We know that renewables attract preposterous subsidies. The per-kWh subsidy I get for my small domestic solar PV system is about five times the cost of producing the same kWh in a proper grown-up power station. Wind farms attract massive subsidies. David Cameron’s father-in-law, Sir Reginald Sheffield, reportedly earns as much as £350,000 a year from eight turbines on his estate at Bagmoor in Lincolnshire.
Yet as soon as we advance these arguments, the Greenies come back with the assertion that “fossil fuels attract more subsidies than renewables”. And they seem to have considerable backing for this view, as well.
The IMF, no less, in a recent report, states that subsidies for petroleum products, electricity, natural gas and coal reached $480 billion in 2011. That’s a mighty big number by anyone’s standards.
Yet somehow it just doesn’t feel right. Every time I fill up my car, 60% or so goes straight to the government. That’s not subsidised. That’s taxed, and very heavily taxed, too.
So it’s worth looking at quite how the IMF defines subsidies. For a start, they include subsidies in oil-producing states like Saudi Arabia and Nigeria. Now it may be true that some of these oil-producing states decide to allow their citizens cheap petrol. But in terms of any comparison between renewables and fossil fuels in Britain or Europe, that’s wholly irrelevant.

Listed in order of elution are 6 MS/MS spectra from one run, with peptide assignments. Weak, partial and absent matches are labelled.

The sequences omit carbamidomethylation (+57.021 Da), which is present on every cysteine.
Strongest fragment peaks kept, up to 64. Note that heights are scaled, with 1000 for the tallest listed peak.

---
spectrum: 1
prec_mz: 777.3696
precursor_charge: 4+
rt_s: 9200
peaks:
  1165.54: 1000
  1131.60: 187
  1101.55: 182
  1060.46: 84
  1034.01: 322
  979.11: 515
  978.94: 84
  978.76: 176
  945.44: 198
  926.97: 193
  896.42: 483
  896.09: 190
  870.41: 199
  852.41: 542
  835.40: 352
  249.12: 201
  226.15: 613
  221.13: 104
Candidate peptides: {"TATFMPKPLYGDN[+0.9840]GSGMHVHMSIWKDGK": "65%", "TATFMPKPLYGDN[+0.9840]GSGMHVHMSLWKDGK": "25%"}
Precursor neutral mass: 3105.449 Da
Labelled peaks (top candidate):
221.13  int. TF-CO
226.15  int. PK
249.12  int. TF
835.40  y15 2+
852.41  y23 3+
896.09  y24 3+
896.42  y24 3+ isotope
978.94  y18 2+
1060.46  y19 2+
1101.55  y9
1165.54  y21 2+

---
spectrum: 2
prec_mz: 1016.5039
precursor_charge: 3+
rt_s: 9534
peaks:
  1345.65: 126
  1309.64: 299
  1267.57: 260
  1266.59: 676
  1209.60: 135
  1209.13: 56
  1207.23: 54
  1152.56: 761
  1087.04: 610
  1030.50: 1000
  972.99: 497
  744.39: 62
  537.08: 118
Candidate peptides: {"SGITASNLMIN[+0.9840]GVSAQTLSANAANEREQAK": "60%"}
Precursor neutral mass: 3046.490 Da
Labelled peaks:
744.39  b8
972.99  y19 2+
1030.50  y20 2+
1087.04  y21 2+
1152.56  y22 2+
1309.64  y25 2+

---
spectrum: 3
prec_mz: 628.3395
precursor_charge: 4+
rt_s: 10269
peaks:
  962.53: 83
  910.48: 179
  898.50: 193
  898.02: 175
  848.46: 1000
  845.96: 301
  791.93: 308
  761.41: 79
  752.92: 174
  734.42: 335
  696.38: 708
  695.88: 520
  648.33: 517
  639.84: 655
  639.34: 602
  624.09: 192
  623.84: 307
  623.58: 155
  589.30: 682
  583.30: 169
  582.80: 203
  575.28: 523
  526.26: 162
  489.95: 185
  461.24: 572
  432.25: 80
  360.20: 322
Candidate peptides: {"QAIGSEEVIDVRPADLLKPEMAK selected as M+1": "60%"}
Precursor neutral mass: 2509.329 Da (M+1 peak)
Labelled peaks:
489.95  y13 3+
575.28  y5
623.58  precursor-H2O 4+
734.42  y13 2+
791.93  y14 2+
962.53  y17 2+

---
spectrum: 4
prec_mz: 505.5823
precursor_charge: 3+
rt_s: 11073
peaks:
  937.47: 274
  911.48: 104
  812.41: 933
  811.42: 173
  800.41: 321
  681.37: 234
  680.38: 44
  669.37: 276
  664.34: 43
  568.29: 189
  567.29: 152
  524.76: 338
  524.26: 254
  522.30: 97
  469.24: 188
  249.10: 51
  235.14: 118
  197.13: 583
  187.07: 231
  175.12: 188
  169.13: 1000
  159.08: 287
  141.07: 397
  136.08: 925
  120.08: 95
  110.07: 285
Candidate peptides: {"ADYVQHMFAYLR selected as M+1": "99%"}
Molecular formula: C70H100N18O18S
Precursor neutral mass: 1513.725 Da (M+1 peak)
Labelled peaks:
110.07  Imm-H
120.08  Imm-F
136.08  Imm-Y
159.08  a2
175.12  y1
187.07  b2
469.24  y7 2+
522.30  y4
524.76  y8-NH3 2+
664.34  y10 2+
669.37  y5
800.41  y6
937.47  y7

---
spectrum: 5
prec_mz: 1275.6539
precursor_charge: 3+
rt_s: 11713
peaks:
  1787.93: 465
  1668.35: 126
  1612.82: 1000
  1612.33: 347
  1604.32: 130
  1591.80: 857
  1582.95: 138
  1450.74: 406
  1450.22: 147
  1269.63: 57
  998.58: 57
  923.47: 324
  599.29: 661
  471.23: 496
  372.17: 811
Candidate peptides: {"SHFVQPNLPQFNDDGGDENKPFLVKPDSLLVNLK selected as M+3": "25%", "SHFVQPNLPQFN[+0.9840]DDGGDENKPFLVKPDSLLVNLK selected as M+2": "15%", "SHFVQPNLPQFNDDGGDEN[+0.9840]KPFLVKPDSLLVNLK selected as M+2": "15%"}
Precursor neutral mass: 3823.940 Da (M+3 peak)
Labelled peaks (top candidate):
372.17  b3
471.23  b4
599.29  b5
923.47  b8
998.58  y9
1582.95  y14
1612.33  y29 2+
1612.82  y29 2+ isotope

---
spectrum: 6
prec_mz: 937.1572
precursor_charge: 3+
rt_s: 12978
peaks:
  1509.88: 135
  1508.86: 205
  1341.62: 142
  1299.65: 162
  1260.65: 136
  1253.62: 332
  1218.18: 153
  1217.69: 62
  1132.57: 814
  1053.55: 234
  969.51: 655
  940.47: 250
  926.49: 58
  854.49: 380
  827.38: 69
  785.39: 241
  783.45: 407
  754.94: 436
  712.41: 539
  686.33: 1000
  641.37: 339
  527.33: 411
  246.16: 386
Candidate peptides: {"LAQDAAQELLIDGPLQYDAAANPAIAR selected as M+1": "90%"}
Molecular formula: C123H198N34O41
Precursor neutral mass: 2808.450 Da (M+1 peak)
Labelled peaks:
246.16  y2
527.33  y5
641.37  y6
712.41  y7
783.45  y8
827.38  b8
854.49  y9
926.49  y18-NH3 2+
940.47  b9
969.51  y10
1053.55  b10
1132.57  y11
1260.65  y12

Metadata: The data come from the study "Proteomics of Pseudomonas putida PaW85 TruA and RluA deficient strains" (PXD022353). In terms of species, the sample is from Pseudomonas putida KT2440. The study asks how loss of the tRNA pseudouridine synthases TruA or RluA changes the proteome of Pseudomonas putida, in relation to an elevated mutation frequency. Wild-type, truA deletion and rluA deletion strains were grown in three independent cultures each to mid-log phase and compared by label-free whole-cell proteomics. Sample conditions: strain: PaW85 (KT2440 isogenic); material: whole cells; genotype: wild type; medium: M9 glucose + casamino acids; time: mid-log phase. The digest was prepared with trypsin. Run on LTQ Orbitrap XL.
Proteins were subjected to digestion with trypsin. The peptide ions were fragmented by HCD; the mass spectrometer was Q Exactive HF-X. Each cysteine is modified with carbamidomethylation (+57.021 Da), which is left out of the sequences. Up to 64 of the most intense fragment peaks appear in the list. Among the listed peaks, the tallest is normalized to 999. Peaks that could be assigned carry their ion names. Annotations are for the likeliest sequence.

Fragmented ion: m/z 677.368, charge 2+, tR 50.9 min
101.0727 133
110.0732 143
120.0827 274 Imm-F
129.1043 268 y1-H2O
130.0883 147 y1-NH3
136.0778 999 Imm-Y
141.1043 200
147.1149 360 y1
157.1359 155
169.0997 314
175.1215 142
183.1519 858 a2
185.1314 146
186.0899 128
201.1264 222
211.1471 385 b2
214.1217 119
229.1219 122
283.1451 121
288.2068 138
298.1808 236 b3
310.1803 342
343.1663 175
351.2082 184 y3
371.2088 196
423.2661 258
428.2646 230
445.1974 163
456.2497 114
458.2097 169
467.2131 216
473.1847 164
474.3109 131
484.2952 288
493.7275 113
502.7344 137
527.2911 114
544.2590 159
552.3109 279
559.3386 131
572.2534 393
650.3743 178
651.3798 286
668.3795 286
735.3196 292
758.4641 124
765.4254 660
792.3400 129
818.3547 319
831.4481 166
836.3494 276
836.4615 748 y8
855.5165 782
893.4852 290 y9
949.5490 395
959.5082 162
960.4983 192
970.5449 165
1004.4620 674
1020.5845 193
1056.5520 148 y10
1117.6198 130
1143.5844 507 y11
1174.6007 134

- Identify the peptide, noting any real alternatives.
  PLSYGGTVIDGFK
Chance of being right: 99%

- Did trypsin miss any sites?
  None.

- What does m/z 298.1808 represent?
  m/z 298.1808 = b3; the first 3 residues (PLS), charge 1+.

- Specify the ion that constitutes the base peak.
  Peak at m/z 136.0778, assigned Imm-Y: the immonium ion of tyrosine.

Secondly, where a country allows a lower rate of tax, for example (as in the UK) on domestic fuel at 5% compared to standard rate of 20%, they count the 15% difference as a subsidy. A subsidy! It sounds more like a tax to me. And of course it is a tax, and not a subsidy at all.
But it gets worse. The IMF argues that governments should be charging a further tax to cover the “externalities” — a posh word meaning the damage that carbon dioxide emissions are presumed to do to the planet. They estimate this to be $25 per ton of CO2. And on this basis, they conclude that the implied subsidy on fossil fuels amounts to an eye-watering $1.4 trillion (yes, that’s Trillion with a T). $1.4 million million.
But the “damage” that’s done by CO2 emissions is entirely speculative. There is no evidence that it actually does any harm at all — but abundant evidence that it does a great deal of good in increasing crop yields and bio-mass formation. As I wrote recently, in the UK far more deaths are caused by cold than by heat, so if — IF — CO2 were increasing temperatures, it would also be saving lives. And anyway there’s been no global warming for seventeen years. As I put it to a school party in Brussels recently, “There’s been no global warming in your lifetime”.
So, let’s strip out the Saudi policy of cheap petrol for citizens. Strip out the mis-classification of a lower tax rate as a “subsidy”. And strip out the entirely speculative “externalities”. And you get to the truth.
Renewables are subsidised at levels that are practically obscene. They are driving up energy prices, jeopardising our economy and competitiveness, costing jobs and prosperity, forcing households and pensioners into fuel poverty. Meantime fossil fuels aren’t subsidised at all, outside a few oil-producing countries. They’re taxed. And taxed punitively, too.